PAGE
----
Book #39

The Girl on the Train by Paula Hawkins

Rachel takes the same commuter train every morning. Every day she rattles down the track, flashes past a stretch of cozy suburban homes, and stops at the signal that allows her to daily watch the same couple breakfasting on their deck. She’s even started to feel like she knows them. “Jess and Jason,” she calls them. Their life—as she sees it—is perfect. Not unlike the life she recently lost.
And then she sees something shocking. It’s only a minute until the train moves on, but it’s enough. Now everything’s changed. Unable to keep it to herself, Rachel offers what she knows to the police, and becomes inextricably entwined in what happens next, as well as in the lives of everyone involved. Has she done more harm than good? 

One of my favourite things to do in life is people watch. I love sneaking covert glances at complete strangers and wondering what their lives are made up of. More often than not, this happens on public transport, so this book has struck a chord.

Rachel is going through an incredibly difficult time. On her way to and from work each day, her train stops behind a row of houses. She looks in the garden of a particular one and sees a couple she believes to be the epitome of happiness. Constructing a life for them in her head, seeing them each day helps her cope with her failed marriage, her loneliness, and her turbulent alcoholism. One day she sees something that doesn't quite fit into the fantasy, and things spiral out of control as she becomes involved in a police investigation. We soon find Rachel is more closely connected to the couple than we think, however to give anything else away here would be entirely unfair to future readers.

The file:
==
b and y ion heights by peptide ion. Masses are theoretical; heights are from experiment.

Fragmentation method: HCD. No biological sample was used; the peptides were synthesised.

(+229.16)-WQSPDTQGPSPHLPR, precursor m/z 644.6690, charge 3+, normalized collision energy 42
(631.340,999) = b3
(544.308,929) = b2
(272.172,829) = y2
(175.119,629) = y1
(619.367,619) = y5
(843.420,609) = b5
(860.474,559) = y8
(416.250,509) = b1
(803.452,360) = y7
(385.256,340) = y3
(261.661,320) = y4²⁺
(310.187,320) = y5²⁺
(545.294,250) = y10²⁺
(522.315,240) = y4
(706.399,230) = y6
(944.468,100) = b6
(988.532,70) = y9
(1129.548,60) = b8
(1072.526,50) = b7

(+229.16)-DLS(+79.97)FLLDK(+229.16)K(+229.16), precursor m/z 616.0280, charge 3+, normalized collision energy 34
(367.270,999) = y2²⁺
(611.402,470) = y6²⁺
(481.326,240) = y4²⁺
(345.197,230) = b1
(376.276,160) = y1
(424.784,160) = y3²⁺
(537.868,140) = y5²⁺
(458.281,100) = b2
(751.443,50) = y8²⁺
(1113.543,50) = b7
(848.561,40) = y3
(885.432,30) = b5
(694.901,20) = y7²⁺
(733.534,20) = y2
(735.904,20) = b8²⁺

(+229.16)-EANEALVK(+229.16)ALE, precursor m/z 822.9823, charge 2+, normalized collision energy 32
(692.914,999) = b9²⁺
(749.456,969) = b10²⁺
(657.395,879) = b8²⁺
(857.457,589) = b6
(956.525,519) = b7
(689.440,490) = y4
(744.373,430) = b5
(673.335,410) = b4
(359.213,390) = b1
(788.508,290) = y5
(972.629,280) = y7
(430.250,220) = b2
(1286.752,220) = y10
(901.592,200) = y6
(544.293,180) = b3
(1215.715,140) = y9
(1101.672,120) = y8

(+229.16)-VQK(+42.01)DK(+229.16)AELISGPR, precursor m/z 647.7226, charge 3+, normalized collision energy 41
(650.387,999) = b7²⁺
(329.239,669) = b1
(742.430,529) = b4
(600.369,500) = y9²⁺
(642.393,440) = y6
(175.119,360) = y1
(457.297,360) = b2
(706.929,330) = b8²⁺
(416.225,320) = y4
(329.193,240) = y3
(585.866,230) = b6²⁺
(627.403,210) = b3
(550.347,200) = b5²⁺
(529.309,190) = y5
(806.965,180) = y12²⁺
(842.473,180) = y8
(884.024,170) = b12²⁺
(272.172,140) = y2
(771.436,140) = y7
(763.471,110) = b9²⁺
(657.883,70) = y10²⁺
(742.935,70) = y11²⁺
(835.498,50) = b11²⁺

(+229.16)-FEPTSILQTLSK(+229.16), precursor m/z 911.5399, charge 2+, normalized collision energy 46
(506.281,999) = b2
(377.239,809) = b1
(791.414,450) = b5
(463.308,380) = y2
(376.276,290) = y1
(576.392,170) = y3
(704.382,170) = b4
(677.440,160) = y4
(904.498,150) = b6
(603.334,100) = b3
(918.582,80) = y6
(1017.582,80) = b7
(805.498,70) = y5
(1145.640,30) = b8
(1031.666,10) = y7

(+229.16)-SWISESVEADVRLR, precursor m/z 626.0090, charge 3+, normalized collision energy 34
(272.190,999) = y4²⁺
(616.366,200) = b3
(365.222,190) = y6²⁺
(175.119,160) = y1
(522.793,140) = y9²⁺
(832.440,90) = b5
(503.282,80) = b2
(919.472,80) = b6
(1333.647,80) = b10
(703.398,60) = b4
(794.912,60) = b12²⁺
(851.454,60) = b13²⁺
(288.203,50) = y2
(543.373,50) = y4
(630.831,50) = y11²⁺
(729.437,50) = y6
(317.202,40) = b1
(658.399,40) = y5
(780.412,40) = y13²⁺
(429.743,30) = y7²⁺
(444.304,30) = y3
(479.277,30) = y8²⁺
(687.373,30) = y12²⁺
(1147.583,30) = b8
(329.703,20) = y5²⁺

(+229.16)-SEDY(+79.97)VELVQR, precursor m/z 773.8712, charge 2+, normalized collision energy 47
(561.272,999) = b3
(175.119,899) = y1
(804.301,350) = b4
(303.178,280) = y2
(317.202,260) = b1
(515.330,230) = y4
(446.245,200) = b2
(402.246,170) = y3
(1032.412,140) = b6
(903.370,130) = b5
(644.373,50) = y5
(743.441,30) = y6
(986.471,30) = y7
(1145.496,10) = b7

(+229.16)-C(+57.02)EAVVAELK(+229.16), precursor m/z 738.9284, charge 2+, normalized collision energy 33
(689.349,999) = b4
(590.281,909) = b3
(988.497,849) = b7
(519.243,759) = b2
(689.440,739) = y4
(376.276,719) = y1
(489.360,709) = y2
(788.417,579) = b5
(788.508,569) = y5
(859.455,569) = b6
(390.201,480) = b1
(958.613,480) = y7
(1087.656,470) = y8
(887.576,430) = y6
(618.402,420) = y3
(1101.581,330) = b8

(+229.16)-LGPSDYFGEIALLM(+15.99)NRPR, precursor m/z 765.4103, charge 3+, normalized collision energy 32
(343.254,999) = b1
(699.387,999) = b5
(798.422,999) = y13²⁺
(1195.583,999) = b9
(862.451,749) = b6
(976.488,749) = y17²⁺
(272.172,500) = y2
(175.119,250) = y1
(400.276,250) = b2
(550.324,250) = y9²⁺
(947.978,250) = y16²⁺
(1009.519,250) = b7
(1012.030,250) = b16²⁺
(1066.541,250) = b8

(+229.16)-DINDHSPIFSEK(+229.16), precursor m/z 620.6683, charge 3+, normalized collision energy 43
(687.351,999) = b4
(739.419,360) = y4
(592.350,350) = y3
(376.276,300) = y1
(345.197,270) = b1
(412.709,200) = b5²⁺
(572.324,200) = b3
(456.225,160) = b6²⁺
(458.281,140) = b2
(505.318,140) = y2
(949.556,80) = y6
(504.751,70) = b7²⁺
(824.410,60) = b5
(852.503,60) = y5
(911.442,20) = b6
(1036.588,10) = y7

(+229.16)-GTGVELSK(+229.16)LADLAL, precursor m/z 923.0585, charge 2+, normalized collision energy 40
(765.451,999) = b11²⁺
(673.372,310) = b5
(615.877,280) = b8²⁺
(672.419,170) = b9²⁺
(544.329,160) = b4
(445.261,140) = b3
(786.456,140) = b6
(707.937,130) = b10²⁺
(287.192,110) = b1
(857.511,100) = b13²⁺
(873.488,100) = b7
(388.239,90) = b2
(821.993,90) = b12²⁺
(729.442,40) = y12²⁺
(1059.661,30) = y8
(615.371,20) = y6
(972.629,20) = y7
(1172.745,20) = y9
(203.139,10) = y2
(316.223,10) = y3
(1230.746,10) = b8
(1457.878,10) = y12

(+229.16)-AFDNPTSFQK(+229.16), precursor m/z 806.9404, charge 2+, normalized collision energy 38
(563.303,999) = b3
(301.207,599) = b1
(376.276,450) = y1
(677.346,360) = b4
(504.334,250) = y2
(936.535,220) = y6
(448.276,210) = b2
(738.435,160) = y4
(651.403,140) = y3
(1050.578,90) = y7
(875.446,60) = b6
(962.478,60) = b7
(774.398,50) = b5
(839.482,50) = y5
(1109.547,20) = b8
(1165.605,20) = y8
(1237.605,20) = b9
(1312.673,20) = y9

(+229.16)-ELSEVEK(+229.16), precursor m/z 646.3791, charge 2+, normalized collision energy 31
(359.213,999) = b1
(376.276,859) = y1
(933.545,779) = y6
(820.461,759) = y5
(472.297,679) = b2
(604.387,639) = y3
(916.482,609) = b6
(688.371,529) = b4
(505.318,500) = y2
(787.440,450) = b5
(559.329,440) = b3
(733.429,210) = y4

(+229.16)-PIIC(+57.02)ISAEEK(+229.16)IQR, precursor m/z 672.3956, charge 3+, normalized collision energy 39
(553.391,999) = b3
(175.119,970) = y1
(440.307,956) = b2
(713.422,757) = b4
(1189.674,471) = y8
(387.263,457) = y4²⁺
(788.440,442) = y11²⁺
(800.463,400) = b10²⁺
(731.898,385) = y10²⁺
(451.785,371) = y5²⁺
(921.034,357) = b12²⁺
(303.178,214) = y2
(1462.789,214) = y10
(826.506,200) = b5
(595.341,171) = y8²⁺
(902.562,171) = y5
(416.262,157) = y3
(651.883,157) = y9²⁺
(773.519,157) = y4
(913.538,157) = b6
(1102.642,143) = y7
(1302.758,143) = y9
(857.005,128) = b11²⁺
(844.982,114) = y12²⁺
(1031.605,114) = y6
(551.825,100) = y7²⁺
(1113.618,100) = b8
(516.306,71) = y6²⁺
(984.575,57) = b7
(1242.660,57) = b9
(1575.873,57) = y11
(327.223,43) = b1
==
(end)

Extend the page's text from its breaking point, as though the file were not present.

Every character in this novel was overly loathsome in their own way. Hawkins really explores the darkness of the human character by using multiple-voice with three narrators as unreliable as each other. Although it doesn't take a Holmes intellect to solve the mystery, getting there is the real pleasure. Hawkins writing style is unsettling, we can't trust any of the characters, and we have no idea where we're going. Rachel's alcoholic blackouts make us distrust her, but her sorrow and regret strike up rhythms of sympathy

The most terrifying thing about the story is the implication that you never truly know a person. We all know people lie, people hide things, but to what degree? It's disturbing to think that those closest to you could have secrets that could question your whole perception of them.

It's a pretty standard mystery-crime-thriller-suspense novel, and although I can understand why some dislike it, I found it gripping and fascinating. Despite the twist being predictable, and the plot starting and stopping as much as the symbolic train, I enjoyed it as a study of character, of flaw, and of the illusion of trust.